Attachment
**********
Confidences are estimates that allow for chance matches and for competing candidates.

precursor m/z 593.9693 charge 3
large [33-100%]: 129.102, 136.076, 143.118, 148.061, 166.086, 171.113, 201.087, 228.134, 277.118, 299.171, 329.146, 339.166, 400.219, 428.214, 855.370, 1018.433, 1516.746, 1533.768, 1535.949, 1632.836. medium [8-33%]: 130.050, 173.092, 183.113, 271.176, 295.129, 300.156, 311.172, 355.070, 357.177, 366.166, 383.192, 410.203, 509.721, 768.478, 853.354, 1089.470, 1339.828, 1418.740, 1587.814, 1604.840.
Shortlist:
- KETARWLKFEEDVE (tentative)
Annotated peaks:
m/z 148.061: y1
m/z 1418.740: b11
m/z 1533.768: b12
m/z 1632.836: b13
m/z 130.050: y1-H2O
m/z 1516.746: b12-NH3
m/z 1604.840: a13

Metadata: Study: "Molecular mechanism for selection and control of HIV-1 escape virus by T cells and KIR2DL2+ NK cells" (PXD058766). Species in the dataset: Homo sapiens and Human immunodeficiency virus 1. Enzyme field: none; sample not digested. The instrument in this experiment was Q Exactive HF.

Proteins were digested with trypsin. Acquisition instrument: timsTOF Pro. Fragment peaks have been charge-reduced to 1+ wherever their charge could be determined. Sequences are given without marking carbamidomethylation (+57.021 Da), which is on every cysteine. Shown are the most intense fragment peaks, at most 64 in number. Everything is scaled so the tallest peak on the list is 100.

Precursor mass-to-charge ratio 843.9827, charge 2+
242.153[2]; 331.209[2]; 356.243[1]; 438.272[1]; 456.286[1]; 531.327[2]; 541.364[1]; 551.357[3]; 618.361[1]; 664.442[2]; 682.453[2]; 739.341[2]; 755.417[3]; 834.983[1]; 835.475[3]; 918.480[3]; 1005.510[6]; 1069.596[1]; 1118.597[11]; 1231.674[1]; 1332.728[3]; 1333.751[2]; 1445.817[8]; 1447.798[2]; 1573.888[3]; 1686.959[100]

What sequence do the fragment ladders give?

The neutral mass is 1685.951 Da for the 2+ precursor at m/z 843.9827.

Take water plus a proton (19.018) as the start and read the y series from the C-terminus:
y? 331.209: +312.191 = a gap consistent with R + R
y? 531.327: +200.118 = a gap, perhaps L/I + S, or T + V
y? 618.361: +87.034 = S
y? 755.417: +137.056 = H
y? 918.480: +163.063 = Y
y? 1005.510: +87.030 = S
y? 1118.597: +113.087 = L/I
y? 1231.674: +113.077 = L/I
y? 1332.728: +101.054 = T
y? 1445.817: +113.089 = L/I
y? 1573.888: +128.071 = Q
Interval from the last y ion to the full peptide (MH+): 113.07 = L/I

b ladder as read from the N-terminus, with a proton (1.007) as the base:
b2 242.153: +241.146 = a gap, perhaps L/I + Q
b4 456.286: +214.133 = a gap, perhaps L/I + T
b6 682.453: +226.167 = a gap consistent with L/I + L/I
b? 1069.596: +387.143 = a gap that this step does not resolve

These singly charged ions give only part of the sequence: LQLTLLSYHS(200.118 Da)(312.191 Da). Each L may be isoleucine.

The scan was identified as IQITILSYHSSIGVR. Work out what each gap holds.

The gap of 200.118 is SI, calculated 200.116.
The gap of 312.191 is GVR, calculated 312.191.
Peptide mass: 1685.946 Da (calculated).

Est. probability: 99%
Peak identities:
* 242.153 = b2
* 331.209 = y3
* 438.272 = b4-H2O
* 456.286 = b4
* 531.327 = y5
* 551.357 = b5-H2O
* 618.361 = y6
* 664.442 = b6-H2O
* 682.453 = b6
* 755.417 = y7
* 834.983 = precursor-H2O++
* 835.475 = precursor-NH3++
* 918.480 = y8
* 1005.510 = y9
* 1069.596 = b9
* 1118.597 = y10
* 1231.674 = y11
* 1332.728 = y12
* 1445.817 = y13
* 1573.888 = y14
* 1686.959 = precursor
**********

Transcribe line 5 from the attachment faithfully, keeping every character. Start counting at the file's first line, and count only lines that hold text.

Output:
- KETARWLKFEEDVE (tentative)